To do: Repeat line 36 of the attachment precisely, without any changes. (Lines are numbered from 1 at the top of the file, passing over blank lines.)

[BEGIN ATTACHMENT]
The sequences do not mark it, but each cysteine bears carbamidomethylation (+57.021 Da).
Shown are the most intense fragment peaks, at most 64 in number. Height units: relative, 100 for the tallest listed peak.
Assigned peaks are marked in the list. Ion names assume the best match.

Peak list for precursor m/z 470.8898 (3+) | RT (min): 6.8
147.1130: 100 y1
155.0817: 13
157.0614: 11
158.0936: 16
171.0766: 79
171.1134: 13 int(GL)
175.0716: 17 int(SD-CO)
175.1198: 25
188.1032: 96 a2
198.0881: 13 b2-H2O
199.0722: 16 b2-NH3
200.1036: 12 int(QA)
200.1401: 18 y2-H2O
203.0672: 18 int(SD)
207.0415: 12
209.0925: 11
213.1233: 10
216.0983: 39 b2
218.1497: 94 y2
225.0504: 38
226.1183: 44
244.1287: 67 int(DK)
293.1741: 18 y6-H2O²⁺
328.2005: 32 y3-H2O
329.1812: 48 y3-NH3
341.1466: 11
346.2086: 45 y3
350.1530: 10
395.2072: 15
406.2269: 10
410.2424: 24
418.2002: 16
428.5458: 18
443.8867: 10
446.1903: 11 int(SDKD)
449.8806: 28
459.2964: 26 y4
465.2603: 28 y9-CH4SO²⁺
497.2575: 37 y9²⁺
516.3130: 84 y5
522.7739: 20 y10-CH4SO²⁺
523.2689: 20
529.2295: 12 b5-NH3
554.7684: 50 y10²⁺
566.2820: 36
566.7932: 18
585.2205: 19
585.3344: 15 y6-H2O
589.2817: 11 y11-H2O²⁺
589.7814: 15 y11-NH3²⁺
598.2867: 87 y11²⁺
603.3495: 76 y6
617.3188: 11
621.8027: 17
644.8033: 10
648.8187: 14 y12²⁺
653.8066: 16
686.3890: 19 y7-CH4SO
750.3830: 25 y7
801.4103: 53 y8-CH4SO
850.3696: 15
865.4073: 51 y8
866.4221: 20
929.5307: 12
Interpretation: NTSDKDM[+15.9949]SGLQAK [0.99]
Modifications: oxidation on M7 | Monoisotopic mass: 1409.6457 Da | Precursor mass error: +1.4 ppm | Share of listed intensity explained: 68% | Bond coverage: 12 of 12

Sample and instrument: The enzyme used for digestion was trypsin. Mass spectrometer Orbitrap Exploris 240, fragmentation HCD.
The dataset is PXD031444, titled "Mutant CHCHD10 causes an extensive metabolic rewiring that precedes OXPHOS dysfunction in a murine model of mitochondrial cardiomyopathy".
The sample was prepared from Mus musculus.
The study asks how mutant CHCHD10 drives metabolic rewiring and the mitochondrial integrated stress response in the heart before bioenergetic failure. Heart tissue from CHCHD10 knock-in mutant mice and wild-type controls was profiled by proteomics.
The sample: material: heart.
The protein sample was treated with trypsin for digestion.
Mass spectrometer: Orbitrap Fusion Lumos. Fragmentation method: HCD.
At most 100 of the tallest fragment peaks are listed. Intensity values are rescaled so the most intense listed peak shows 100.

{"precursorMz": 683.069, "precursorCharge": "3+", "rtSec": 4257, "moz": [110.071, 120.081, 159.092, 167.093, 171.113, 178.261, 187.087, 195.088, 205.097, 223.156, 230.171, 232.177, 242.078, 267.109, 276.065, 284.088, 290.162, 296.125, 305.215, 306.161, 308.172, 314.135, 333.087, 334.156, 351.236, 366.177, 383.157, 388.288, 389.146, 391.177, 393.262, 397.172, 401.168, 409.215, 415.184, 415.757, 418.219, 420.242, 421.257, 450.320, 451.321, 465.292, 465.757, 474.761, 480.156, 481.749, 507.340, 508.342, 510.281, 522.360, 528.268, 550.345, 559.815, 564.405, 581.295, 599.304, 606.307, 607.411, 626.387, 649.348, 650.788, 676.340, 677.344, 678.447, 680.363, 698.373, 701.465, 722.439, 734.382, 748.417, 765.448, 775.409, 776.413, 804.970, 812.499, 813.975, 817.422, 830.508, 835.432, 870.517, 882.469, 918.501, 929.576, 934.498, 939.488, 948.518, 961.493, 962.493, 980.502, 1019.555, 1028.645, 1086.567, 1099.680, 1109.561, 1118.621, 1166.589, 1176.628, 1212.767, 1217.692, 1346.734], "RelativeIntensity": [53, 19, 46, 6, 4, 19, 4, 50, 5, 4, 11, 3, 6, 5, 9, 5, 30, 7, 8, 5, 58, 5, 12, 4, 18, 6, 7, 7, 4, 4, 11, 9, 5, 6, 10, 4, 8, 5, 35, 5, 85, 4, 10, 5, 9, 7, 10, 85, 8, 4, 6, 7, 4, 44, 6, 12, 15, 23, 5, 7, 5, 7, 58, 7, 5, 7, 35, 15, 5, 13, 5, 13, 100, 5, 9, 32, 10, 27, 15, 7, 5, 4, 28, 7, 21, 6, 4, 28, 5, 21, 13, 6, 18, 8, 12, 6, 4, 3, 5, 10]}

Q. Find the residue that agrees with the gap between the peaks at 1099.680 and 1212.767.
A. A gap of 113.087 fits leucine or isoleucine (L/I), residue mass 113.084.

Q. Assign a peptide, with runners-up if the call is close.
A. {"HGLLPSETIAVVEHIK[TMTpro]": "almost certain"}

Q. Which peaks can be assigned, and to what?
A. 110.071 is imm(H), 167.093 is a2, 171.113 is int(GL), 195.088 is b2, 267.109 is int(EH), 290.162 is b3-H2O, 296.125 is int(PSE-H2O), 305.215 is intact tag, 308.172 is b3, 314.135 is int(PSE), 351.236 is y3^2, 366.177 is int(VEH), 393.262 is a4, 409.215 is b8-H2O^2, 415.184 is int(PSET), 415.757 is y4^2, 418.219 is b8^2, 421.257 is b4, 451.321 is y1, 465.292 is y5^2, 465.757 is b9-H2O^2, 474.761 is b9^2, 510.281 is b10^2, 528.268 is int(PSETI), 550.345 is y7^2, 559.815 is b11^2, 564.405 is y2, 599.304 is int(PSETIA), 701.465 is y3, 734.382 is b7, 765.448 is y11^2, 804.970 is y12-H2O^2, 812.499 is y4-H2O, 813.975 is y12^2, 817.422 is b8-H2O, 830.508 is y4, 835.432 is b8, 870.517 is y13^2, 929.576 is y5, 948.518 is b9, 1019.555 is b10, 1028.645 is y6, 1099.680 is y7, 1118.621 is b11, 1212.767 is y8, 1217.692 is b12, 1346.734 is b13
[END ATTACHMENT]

418.2002: 16